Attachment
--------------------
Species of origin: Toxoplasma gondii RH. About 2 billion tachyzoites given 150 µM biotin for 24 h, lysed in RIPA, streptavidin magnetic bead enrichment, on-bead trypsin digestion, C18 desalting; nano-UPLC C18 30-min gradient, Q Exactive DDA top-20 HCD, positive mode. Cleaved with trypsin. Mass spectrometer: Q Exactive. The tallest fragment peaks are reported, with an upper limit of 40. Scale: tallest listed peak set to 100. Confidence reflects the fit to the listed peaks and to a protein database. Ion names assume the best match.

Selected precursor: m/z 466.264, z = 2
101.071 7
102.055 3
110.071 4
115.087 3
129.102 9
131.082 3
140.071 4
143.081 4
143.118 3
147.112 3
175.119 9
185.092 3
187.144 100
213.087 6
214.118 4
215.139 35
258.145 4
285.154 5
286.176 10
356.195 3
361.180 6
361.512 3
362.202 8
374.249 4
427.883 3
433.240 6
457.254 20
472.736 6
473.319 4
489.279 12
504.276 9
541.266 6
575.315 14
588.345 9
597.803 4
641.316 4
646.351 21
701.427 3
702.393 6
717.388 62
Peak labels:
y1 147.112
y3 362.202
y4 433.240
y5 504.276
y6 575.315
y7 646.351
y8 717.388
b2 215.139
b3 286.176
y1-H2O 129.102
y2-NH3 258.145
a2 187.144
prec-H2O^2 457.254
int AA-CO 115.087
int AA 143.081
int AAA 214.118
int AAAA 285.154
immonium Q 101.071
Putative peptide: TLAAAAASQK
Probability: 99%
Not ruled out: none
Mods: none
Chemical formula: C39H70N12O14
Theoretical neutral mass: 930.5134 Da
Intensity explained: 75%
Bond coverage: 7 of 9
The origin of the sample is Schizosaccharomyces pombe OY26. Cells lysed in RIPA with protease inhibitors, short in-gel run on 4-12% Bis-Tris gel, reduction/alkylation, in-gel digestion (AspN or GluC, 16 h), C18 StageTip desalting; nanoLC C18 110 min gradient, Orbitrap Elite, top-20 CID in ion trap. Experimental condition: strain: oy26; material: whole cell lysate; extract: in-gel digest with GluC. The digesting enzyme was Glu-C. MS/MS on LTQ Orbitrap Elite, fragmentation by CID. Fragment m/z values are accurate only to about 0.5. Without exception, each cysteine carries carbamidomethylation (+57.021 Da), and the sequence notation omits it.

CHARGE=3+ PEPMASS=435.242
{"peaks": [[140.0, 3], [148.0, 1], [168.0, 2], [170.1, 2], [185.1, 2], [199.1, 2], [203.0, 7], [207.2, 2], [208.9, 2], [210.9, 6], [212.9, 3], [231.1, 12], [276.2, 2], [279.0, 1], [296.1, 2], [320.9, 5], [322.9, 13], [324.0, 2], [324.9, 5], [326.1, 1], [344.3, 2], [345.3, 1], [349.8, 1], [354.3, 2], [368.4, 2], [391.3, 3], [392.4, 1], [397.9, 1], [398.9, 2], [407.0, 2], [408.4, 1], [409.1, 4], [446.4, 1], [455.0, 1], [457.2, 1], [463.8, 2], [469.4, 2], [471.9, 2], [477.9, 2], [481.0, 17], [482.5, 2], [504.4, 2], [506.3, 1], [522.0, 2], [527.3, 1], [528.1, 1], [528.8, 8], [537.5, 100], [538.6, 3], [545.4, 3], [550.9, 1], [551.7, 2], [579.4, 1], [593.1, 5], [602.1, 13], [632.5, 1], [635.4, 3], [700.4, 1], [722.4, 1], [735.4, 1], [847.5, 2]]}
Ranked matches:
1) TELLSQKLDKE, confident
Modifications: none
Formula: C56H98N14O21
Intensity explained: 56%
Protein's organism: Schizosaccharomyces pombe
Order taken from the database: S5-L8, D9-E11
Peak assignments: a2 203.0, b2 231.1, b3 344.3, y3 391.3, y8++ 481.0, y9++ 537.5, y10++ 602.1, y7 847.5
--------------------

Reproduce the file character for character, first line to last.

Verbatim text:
Species of origin: Toxoplasma gondii RH. About 2 billion tachyzoites given 150 µM biotin for 24 h, lysed in RIPA, streptavidin magnetic bead enrichment, on-bead trypsin digestion, C18 desalting; nano-UPLC C18 30-min gradient, Q Exactive DDA top-20 HCD, positive mode. Cleaved with trypsin. Mass spectrometer: Q Exactive. The tallest fragment peaks are reported, with an upper limit of 40. Scale: tallest listed peak set to 100. Confidence reflects the fit to the listed peaks and to a protein database. Ion names assume the best match.

Selected precursor: m/z 466.264, z = 2
101.071 7
102.055 3
110.071 4
115.087 3
129.102 9
131.082 3
140.071 4
143.081 4
143.118 3
147.112 3
175.119 9
185.092 3
187.144 100
213.087 6
214.118 4
215.139 35
258.145 4
285.154 5
286.176 10
356.195 3
361.180 6
361.512 3
362.202 8
374.249 4
427.883 3
433.240 6
457.254 20
472.736 6
473.319 4
489.279 12
504.276 9
541.266 6
575.315 14
588.345 9
597.803 4
641.316 4
646.351 21
701.427 3
702.393 6
717.388 62
Peak labels:
y1 147.112
y3 362.202
y4 433.240
y5 504.276
y6 575.315
y7 646.351
y8 717.388
b2 215.139
b3 286.176
y1-H2O 129.102
y2-NH3 258.145
a2 187.144
prec-H2O^2 457.254
int AA-CO 115.087
int AA 143.081
int AAA 214.118
int AAAA 285.154
immonium Q 101.071
Putative peptide: TLAAAAASQK
Probability: 99%
Not ruled out: none
Mods: none
Chemical formula: C39H70N12O14
Theoretical neutral mass: 930.5134 Da
Intensity explained: 75%
Bond coverage: 7 of 9
The origin of the sample is Schizosaccharomyces pombe OY26. Cells lysed in RIPA with protease inhibitors, short in-gel run on 4-12% Bis-Tris gel, reduction/alkylation, in-gel digestion (AspN or GluC, 16 h), C18 StageTip desalting; nanoLC C18 110 min gradient, Orbitrap Elite, top-20 CID in ion trap. Experimental condition: strain: oy26; material: whole cell lysate; extract: in-gel digest with GluC. The digesting enzyme was Glu-C. MS/MS on LTQ Orbitrap Elite, fragmentation by CID. Fragment m/z values are accurate only to about 0.5. Without exception, each cysteine carries carbamidomethylation (+57.021 Da), and the sequence notation omits it.

CHARGE=3+ PEPMASS=435.242
{"peaks": [[140.0, 3], [148.0, 1], [168.0, 2], [170.1, 2], [185.1, 2], [199.1, 2], [203.0, 7], [207.2, 2], [208.9, 2], [210.9, 6], [212.9, 3], [231.1, 12], [276.2, 2], [279.0, 1], [296.1, 2], [320.9, 5], [322.9, 13], [324.0, 2], [324.9, 5], [326.1, 1], [344.3, 2], [345.3, 1], [349.8, 1], [354.3, 2], [368.4, 2], [391.3, 3], [392.4, 1], [397.9, 1], [398.9, 2], [407.0, 2], [408.4, 1], [409.1, 4], [446.4, 1], [455.0, 1], [457.2, 1], [463.8, 2], [469.4, 2], [471.9, 2], [477.9, 2], [481.0, 17], [482.5, 2], [504.4, 2], [506.3, 1], [522.0, 2], [527.3, 1], [528.1, 1], [528.8, 8], [537.5, 100], [538.6, 3], [545.4, 3], [550.9, 1], [551.7, 2], [579.4, 1], [593.1, 5], [602.1, 13], [632.5, 1], [635.4, 3], [700.4, 1], [722.4, 1], [735.4, 1], [847.5, 2]]}
Ranked matches:
1) TELLSQKLDKE, confident
Modifications: none
Formula: C56H98N14O21
Intensity explained: 56%
Protein's organism: Schizosaccharomyces pombe
Order taken from the database: S5-L8, D9-E11
Peak assignments: a2 203.0, b2 231.1, b3 344.3, y3 391.3, y8++ 481.0, y9++ 537.5, y10++ 602.1, y7 847.5